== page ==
Tuesday, February 5, 2008
Comics, Radio and the Prelude to War, Part 3
Like Warner Brothers, Timely Comics (the company that would eventually become Marvel Comics), made no concessions to isolationists at all. As far as they were concerned, the Nazis had to be fought and stopped--the sooner the better.
Captain America is the most overt example of this, as he and his teenage sidekick Bucky battled Nazi spies right from the get-go. (Cap's first issue was cover-dated March 1941, months before we entered the war.)
But other Timely characters did their share for freedom as well. The Sub-Mariner joined the fray when a fleet of German U-Boats attacked the undersea kingdom of Atlantis in Sub-Mariner #1. Namor, who until then had been an anti-hero, takes charge of the defense when his Emperor is apparently killed in the initial blitzkreig.
What follows is a well-told war story that covers the tactics Namor and his people use against the invaders. Small submersibles fight a desperate underwater dog fight with the U-Boats. When the German craft are driven to the surface, cannon mounted atop icebergs and inside artifical whales open fire on them. It's all very well crafted. Writer/artist Bill Everett presents the action effectively and comes up with some nifty designs for the both the German super U-Boats and the Atlantian craft. We understand the tactical situation perfectly as the battle progresses.
It's also interesting that Everett presents the Atlantians as having suffered huge casualties, including innocent civilians. He's giving us a fantasy version of warfare, of course, but he's not letting us forget the real-life cost of battle.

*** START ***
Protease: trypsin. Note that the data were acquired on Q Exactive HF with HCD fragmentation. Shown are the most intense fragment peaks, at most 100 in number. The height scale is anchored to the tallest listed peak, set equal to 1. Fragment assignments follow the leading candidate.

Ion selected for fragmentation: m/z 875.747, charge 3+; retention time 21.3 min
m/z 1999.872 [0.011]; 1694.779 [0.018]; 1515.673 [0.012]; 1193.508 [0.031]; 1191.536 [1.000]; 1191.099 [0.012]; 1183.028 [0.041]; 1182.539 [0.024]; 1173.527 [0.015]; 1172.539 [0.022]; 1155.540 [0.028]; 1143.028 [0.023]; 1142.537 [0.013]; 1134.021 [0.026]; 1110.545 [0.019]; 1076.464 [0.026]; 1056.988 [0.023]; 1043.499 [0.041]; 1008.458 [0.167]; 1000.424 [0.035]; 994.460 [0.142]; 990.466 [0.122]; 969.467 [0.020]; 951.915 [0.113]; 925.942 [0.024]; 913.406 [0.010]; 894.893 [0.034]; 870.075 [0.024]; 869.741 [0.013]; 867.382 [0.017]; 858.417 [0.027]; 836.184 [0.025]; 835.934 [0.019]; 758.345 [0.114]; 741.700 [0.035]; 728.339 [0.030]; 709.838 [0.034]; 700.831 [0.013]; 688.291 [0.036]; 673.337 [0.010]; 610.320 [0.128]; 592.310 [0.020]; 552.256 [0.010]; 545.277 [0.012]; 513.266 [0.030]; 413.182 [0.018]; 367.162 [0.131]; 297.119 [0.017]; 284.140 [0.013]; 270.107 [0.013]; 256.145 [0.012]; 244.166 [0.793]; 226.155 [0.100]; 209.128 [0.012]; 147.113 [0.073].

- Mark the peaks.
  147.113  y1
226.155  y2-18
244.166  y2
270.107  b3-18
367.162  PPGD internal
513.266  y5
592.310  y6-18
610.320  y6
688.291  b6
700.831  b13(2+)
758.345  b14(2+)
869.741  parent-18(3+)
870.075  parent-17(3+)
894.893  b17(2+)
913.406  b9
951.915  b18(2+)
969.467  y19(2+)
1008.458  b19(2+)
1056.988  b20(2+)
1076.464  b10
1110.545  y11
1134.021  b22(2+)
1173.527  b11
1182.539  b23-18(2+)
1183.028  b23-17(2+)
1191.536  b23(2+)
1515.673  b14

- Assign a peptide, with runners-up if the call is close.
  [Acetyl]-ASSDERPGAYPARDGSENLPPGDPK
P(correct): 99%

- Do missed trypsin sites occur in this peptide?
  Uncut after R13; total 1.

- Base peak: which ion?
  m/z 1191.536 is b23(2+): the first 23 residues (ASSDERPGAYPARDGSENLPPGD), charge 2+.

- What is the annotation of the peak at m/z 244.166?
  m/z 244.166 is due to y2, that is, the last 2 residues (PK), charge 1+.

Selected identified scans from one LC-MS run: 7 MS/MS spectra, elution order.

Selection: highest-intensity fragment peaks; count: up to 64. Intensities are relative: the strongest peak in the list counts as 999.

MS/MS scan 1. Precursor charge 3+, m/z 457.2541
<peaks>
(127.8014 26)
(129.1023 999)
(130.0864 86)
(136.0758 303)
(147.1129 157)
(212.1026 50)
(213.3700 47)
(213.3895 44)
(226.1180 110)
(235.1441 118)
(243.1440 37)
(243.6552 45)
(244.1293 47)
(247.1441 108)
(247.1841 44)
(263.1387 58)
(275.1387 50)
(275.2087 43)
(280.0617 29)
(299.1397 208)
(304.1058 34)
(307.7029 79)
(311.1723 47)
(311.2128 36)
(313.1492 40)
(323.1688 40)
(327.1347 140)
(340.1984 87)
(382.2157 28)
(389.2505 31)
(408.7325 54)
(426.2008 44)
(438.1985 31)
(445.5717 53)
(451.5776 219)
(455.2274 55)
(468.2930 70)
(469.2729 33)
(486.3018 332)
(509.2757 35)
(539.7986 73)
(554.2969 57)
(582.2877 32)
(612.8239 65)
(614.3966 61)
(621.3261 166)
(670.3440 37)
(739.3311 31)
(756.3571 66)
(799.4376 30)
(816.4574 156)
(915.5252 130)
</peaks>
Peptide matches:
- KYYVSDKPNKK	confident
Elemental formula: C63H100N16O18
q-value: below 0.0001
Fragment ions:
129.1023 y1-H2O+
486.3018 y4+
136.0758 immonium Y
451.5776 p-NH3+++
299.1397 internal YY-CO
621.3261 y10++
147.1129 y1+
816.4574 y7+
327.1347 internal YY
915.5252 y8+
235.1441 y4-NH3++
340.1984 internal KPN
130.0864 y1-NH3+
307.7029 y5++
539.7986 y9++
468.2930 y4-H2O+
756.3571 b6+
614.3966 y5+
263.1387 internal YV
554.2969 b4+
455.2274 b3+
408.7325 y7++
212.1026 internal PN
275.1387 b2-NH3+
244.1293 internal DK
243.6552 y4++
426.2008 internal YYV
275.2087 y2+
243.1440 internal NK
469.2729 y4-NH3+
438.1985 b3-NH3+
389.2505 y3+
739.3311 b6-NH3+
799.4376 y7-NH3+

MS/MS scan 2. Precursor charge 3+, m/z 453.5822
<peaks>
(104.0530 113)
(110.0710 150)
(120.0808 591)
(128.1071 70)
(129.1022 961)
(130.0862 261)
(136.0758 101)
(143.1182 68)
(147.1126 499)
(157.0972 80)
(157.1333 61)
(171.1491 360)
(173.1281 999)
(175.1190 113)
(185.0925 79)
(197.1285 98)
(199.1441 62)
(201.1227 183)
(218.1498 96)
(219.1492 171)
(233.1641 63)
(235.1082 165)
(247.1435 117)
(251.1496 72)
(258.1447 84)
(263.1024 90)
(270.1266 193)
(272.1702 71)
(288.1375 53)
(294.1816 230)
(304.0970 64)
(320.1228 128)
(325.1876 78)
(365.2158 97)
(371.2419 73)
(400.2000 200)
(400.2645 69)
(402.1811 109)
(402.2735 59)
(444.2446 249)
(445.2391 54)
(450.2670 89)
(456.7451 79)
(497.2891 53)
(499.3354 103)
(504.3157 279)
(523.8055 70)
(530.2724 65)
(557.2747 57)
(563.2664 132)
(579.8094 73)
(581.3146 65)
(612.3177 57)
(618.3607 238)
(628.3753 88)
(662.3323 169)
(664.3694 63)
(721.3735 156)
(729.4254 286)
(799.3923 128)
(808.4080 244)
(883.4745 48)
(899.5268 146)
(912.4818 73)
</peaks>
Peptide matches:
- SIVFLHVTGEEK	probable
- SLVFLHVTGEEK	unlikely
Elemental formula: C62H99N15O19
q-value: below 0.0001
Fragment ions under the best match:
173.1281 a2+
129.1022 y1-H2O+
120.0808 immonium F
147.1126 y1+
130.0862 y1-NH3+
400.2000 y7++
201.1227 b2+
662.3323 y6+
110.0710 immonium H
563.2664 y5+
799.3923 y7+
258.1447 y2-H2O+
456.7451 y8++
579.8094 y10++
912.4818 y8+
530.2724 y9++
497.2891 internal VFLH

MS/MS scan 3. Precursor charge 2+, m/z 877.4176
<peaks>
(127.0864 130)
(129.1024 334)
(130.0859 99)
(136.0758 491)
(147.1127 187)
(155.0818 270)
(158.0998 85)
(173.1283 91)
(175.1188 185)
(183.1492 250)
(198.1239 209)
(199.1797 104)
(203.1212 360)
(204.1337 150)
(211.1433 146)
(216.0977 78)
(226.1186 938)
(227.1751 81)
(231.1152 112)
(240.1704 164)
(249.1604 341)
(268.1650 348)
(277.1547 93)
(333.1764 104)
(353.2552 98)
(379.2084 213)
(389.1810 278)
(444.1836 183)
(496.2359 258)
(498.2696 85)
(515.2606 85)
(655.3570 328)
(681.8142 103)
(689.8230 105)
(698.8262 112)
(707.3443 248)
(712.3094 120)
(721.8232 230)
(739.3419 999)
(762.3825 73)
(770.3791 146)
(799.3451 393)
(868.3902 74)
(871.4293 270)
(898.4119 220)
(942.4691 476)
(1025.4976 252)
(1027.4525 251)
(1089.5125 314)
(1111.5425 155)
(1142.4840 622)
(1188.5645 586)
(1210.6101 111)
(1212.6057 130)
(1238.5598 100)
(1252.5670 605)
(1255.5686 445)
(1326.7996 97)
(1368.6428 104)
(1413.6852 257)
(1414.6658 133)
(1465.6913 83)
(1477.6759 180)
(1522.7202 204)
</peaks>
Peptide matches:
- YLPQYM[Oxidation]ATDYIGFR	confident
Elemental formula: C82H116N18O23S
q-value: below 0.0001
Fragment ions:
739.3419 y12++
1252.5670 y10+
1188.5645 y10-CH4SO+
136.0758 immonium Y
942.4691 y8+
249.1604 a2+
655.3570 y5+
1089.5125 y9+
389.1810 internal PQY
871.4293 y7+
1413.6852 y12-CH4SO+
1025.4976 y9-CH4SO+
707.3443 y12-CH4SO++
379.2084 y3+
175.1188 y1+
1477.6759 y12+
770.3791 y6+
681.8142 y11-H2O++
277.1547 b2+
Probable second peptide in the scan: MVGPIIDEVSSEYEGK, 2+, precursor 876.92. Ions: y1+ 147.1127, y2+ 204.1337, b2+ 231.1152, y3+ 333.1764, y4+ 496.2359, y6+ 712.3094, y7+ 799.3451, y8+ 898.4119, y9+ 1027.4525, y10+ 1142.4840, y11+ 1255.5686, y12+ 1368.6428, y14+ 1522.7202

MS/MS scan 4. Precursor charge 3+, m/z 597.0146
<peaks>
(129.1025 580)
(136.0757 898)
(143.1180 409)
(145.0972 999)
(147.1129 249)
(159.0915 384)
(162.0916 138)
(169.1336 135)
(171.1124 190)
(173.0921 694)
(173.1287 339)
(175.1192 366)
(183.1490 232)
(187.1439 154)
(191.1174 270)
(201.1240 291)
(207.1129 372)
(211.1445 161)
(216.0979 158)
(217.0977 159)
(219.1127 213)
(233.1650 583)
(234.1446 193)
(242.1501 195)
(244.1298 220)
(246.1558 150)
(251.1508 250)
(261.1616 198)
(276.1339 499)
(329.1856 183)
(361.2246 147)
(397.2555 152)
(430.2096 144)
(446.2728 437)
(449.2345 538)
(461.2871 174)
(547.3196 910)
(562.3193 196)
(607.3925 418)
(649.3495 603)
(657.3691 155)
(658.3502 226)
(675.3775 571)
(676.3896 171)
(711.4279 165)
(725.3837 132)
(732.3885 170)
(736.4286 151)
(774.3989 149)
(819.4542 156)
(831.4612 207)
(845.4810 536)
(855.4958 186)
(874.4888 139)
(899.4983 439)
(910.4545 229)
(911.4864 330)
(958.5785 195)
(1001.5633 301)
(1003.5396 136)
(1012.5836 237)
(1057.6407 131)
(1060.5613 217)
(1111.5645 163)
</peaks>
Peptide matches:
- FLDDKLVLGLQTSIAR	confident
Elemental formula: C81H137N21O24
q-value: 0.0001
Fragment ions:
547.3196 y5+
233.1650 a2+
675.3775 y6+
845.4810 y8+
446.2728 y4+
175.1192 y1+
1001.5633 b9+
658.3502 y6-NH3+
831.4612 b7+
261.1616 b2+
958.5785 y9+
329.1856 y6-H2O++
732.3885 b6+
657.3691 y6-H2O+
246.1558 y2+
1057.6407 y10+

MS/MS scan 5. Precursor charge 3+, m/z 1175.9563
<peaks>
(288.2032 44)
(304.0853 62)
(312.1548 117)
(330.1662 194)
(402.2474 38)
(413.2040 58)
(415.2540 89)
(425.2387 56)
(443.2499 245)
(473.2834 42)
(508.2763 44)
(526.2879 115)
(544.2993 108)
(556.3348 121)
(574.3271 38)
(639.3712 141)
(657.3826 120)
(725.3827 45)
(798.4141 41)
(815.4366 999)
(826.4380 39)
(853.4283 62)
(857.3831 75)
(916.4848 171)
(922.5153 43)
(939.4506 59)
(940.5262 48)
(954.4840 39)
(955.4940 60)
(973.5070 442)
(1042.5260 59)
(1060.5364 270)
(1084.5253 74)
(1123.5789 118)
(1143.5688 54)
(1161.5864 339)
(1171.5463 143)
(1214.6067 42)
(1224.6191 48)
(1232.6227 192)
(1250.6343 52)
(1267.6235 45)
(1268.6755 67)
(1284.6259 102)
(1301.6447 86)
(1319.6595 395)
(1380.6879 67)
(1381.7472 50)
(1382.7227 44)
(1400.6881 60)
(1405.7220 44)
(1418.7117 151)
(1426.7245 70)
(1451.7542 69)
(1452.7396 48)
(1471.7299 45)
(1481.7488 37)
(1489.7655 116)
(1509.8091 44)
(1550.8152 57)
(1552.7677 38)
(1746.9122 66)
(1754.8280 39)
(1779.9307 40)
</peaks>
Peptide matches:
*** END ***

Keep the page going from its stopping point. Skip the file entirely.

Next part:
In the climax, a single U-Boat tries to escape. Namor pursues it alone. He fights hand-to-hand with some Germans in diving suits, damages the U-Boat severely and then finishes it off by pushing down below its crush depth. It was primarily a well-told science fiction/war story. But it was also one of many strong comments from a number of comic book artists and writers that there is indeed evil in the world and that evil must be confronted.
Other pre-war Timely comics also hammered at this theme. Namor even called a truce with his arch-enemy--the Human Torch--so that the two of them could team up to stop a German/Japanese invasion of Alaska (with the enemy using a tunnel to sneak their troops past the border.)
These issues aren't always as clear-cut as they were in 1941--today, people of good conscience argue both for and against our presence in Iraq. But the Timely World War II stories (with a little help from Superman, Milt Caniff, and Harry Warner) remind us that sometimes we have no choice but to fight for our freedom. As George Orwell once said: "We are free because rough men stand ready in the night to do violence on our behalf."